Thursday, April 21, 2011

BC Supreme Court Dismisses Just Cause Defence (Breach of Fiduciary Duty, Insubordination, Conflict of Interest, Disobedience, Incompetence)

The Honourable Madam Justice Loo of the British Columbia Supreme Court recently dismissed a defence of just cause in a wrongful dismissal case, with a comprehensive and thoughtful analysis of recent leading cases which guide the court on subjects including just cause, fiduciary duty of employees, incompetence, conflict of interest, insubordination, condonation, conflict of interest, and quantification of damages for failiure to give reasonable notice.

This decision was handed down in October, 2010, but the discussion about issues surrounding the just cause defence in a wrongful dismissal case is worth thoughtful review.

In Kokilev v. Picquic Tool Company Inc. the court wrote:

[142] In order to establish cause for dismissal without notice, the employer must prove that the employee's conduct, when viewed in all of the circumstances, was seriously incompatible with his or her duties, and that the conduct went to the root of the employment relationship: Panton v. Everywoman's Health Centre Society (1988), 2000 BCCA 621. An employer has a heavy onus to overcome.

[143] The approach to assessing whether the employee's conduct provides cause for dismissal is objective. Mr. McKenzie's view that the conduct was sufficient to establish cause (or the employee's view that it is not) is not determinative.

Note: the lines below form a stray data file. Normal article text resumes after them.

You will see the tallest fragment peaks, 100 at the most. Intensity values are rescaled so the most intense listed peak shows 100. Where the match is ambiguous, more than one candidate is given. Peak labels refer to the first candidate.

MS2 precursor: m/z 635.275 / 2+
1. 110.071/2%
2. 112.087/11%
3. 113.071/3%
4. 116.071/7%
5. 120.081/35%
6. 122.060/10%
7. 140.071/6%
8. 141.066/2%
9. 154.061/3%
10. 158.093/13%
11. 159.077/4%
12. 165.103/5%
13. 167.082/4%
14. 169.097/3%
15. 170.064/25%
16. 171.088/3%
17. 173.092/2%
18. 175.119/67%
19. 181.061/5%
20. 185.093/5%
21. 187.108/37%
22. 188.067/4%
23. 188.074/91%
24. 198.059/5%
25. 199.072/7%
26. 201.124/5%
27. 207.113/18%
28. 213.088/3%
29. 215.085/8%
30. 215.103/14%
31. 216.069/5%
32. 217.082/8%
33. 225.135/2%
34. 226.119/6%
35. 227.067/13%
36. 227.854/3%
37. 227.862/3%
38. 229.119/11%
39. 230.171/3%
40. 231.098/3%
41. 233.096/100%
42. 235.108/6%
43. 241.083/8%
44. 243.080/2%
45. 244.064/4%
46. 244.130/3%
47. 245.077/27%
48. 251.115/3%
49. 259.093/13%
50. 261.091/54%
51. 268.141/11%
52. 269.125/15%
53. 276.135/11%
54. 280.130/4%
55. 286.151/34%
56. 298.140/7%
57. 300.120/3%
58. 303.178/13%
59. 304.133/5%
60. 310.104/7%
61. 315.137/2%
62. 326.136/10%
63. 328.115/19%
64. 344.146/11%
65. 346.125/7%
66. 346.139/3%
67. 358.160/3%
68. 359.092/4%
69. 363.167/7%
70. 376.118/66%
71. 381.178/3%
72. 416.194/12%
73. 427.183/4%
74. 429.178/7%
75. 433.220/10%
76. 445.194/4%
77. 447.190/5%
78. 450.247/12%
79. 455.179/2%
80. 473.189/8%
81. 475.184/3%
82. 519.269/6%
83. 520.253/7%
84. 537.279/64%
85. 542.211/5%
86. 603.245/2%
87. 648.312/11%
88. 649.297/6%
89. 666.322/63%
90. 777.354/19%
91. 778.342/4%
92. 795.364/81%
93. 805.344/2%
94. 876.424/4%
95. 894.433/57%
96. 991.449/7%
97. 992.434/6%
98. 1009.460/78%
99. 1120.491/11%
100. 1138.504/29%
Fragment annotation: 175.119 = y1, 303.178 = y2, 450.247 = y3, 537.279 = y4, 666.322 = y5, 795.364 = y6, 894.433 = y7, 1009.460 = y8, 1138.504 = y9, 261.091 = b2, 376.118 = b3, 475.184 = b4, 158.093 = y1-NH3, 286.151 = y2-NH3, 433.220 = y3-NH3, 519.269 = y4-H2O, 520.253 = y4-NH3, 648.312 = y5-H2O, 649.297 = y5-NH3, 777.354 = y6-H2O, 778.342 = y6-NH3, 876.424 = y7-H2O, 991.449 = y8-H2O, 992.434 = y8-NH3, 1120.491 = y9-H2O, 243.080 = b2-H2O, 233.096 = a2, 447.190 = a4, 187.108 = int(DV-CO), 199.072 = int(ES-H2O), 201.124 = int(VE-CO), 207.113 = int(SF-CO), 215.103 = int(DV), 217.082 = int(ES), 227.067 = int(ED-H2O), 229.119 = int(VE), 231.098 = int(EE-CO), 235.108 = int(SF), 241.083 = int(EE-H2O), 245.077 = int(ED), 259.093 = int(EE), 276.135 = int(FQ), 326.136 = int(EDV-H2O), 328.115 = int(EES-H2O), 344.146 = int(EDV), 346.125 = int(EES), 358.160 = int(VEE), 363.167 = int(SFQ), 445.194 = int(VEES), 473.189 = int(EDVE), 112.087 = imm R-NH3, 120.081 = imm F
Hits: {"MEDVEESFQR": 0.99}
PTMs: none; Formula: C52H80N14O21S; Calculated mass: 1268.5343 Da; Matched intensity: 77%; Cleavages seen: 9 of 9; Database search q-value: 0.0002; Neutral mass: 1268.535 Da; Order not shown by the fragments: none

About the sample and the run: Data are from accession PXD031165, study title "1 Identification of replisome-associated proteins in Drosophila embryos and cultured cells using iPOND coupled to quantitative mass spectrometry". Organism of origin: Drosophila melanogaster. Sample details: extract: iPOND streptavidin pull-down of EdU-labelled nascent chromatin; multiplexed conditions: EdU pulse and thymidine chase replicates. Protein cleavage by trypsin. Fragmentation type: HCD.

[144] The approach is not only objective, it is also contextual: the Court must consider "the particular circumstances surrounding the employee's behaviour ... factors such as the nature and degree of the misconduct, and whether it violates the 'essential conditions' of the employment contract or breaches an employer's faith in an employee" (McKinley v. BC Tel, 2001 SCC 38 (CanLII), 2001 SCC 38, [2001] 2 S.C.R. 161, at para. 39). This balances the employer's right to dismiss an employee for cause with the importance of both the work and the manner of dismissal to an employee's self-worth.

[145] Mr. Justice Iacobucci in McKinley, at paras. 53-54, outlined the principle of proportionality that underlies the contextual approach:

[53] Underlying the approach I propose is the principle of proportionality. An effective balance must be struck between the severity of an employee's misconduct and the sanction imposed. The importance of this balance is better understood by considering the sense of identity and self-worth individuals frequently derive from their employment, a concept that was explored in Reference Re Public Service Employee Relations Act (Alta.), 1987 CanLII 88 (S.C.C.), [1987] 1 S.C.R. 313, where Dickson C.J. (writing in dissent) stated at p. 368: